New Restriction Fragment Length Polymorphisms in the Cytochrome Oxidase I Gene Facilitate Host Strain Identification of Fall Armyworm (Lepidoptera: Noctuidae) Populations in the Southeastern United States

Authors: Nagoshi, Rod N.; Meagher, Robert L.; Adamczyk, John J.; Braman, S. Kristine; Brandenburg, Rick L.; Nuessly, Gregg

Source: Journal of Economic Entomology, Volume 99, Number 3, June 2006 , pp. 671-677(7)

Publisher: Entomological Society of America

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Abstract:

Several restriction sites in the cytochrome oxidase I gene of fall armyworm, Spodoptera frugiperda (J.E. Smith), were identified by sequence analysis as potentially being specific to one of the two host strains. Strain specificity was demonstrated for populations in Florida, Texas, Mississippi, Georgia, and North Carolina, with an AciI and SacI site specific to the rice (Oryza spp.)-strain and a BsmI and HinfI site joining an already characterized MspI site as diagnostic of the corn (Zea mays L.)-strain. All four of these sites can be detected by digestion of a single 568-bp polymerase chain reaction-amplified fragment, but the use of two enzymes in separate digests was found to provide accurate and rapid determination of strain identity. The effectiveness of this method was demonstrated by the analysis of almost 200 adult and larval specimens from the Mississippi delta region. The results indicated that the corn-strain is likely to be the primary strain infesting cotton (Gossypium spp.) and that an unexpected outbreak of fall armyworm on the ornamental tree Paulownia tomentosa (Thunb.) Sieb. & Zucc. ex Steud. was due almost entirely to the rice-strain.

Keywords: Spodoptera frugiperda; cotton; restriction fragment length polymorphism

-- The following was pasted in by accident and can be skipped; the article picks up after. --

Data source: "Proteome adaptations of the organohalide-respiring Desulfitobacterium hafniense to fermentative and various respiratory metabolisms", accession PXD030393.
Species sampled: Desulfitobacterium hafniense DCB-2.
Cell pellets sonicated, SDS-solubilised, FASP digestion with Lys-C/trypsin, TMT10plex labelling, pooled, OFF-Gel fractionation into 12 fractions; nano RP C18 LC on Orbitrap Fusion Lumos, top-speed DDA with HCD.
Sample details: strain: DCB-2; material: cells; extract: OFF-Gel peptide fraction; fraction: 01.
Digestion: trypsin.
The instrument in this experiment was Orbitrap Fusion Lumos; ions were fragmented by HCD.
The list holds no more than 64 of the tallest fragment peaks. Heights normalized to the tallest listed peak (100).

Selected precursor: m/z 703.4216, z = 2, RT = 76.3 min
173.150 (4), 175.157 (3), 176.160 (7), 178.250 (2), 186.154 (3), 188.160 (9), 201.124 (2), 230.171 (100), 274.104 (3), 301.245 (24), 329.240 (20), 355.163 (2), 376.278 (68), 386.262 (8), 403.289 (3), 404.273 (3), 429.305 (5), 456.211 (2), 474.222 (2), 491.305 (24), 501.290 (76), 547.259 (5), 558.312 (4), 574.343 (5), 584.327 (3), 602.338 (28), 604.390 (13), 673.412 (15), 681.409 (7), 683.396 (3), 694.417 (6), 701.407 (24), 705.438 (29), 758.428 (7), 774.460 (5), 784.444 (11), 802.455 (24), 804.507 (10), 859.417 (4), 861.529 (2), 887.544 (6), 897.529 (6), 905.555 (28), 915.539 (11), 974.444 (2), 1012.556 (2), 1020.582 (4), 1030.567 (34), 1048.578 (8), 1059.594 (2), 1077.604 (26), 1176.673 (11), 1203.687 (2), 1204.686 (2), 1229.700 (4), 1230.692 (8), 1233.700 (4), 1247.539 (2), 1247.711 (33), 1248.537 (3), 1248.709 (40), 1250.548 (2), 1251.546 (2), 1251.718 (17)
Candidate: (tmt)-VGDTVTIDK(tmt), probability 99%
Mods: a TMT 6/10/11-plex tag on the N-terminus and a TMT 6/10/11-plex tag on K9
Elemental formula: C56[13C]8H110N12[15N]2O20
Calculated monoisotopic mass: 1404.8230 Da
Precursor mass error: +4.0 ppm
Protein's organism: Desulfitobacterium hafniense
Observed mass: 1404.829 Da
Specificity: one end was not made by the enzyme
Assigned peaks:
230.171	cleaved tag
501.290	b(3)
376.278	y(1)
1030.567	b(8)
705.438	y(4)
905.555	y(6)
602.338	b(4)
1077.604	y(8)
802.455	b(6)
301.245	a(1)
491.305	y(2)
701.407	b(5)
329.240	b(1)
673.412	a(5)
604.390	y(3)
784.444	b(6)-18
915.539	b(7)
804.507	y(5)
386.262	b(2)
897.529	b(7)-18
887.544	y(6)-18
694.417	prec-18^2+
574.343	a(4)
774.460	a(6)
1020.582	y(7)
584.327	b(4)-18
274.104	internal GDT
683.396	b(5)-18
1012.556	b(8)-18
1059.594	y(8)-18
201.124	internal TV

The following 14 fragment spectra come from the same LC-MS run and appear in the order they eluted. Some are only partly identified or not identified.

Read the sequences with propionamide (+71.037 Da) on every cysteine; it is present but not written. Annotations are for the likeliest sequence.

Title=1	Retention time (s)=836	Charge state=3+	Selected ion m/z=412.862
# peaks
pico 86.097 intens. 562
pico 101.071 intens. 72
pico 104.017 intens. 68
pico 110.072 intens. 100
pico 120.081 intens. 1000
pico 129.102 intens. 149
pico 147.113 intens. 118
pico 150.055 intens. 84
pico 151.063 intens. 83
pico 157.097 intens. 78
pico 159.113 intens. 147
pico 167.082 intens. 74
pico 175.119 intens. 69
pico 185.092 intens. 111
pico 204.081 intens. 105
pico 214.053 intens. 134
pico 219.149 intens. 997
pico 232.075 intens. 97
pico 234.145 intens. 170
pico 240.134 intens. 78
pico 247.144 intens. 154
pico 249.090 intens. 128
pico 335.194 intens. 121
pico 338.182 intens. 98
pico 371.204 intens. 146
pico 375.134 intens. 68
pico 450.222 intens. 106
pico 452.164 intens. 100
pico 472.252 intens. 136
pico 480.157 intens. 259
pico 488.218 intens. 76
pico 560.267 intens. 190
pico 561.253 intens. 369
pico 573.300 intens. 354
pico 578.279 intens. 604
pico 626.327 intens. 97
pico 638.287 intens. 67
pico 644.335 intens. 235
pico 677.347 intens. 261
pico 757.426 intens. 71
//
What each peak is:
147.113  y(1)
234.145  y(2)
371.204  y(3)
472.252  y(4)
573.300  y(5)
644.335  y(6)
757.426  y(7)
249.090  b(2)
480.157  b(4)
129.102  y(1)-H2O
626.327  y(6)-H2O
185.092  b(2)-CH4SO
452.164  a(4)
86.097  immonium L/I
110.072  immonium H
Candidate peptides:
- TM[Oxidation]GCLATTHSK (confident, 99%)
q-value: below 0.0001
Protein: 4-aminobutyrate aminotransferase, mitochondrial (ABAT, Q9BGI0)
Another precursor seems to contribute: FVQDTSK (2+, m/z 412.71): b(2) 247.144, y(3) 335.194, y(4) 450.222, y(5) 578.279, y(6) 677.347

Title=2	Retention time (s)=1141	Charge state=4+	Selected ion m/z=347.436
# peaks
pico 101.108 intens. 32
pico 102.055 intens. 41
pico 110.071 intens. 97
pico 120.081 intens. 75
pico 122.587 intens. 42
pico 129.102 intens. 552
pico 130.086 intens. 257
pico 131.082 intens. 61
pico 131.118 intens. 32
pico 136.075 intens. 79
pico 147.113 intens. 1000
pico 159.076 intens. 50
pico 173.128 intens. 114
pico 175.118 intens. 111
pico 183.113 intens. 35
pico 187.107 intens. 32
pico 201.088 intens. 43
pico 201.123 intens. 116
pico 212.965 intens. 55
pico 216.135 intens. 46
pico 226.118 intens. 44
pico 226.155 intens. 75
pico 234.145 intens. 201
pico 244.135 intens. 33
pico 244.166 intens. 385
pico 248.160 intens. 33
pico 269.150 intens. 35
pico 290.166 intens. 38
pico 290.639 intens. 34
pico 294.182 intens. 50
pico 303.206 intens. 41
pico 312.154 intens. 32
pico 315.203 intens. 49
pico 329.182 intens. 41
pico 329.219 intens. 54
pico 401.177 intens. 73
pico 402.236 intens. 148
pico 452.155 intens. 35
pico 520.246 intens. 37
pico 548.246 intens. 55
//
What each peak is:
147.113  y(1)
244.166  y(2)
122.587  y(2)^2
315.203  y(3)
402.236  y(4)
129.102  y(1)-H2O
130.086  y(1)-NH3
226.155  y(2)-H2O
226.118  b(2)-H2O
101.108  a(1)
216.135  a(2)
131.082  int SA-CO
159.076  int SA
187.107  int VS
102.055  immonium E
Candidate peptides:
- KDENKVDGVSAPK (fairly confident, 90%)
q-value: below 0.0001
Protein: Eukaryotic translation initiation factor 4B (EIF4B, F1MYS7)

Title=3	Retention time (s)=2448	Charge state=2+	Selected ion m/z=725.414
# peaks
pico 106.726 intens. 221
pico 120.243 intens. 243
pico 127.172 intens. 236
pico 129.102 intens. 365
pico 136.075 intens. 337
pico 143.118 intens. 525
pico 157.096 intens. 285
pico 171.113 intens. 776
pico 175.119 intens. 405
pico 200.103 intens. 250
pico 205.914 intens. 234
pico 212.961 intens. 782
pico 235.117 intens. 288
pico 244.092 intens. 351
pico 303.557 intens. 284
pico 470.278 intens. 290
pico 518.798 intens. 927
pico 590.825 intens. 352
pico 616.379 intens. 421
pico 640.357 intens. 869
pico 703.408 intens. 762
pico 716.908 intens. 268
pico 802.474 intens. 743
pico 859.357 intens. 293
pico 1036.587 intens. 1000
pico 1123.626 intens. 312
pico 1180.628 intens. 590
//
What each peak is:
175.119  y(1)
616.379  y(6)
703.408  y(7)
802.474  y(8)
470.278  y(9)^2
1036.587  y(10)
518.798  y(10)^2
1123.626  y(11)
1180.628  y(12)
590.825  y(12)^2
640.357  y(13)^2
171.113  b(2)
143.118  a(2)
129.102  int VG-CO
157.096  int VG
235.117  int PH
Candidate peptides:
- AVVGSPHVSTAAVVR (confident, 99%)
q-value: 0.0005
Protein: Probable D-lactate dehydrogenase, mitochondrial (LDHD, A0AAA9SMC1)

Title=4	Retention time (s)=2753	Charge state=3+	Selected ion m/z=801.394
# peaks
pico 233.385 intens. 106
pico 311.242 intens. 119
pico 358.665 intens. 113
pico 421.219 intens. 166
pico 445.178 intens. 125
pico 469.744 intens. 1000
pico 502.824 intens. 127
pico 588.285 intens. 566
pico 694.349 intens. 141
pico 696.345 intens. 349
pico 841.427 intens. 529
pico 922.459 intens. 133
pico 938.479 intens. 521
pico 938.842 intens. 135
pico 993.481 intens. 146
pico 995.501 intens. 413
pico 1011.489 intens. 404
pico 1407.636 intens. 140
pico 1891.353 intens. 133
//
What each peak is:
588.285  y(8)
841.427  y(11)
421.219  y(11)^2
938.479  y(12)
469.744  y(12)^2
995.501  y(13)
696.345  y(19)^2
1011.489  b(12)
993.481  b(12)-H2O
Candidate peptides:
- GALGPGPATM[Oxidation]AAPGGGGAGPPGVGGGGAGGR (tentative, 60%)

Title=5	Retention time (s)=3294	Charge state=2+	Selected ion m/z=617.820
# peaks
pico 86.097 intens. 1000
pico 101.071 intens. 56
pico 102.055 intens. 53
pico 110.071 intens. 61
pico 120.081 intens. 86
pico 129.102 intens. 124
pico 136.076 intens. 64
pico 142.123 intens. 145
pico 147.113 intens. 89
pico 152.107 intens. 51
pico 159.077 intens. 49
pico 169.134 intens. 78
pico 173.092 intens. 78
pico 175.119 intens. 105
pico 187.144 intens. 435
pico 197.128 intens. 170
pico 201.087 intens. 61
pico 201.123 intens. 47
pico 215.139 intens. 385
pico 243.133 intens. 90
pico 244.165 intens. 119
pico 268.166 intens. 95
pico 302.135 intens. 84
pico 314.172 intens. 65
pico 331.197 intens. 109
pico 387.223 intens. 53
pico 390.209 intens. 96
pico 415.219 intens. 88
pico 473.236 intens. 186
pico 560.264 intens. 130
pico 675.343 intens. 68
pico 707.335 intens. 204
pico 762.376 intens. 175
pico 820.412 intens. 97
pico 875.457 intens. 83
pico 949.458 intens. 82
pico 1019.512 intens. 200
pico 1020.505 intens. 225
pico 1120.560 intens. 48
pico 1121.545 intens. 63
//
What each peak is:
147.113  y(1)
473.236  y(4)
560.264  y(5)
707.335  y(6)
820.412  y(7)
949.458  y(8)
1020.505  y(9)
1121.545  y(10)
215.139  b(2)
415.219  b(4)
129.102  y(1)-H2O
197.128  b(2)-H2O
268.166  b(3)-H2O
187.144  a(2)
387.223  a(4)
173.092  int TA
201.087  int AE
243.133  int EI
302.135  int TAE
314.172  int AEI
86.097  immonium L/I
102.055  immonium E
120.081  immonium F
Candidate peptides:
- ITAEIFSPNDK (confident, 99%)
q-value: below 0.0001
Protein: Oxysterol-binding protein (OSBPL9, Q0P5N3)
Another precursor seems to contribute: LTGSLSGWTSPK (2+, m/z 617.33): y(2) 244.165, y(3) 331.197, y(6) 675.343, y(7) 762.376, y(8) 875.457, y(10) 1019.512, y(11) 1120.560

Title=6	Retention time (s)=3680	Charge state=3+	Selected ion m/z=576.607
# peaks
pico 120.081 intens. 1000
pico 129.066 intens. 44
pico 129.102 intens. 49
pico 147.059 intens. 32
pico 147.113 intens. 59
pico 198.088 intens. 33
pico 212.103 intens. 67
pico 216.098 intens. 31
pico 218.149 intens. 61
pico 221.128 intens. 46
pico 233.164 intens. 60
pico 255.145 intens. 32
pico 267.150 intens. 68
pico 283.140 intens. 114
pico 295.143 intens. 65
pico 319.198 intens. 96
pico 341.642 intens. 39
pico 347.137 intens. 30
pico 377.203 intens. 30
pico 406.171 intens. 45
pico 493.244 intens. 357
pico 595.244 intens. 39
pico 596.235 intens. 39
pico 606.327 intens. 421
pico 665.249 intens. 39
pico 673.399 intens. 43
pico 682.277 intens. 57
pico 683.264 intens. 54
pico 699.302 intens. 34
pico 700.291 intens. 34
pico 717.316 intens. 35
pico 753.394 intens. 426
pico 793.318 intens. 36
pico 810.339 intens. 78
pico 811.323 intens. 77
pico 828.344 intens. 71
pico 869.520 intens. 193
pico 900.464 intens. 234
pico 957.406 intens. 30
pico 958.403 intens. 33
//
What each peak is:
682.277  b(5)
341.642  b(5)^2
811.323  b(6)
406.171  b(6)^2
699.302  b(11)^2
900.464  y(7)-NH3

Document Type: Research Article

DOI: http://dx.doi.org/10.1603/0022-0493-99.3.671

Publication date: June 1, 2006

More about this publication?
  • Journal of Economic Entomology is published bimonthly in February, April, June, August, October, and December. The journal publishes articles on the economic significance of insects and is divided into the following sections: apiculture & social insects; arthropods in relation to plant disease; forum; insecticide resistance and resistance management; ecotoxicology; biological and microbial control; ecology and behavior; sampling and biostatistics; household and structural insects; medical entomology; molecular entomology; veterinary entomology; forest entomology; horticultural entomology; field and forage crops, and small grains; stored-product; commodity treatment and quarantine entomology; and plant resistance. In addition to research papers, Journal of Economic Entomology publishes Letters to the Editor, interpretive articles in a Forum section, Short Communications, Rapid Communications, and Book Reviews.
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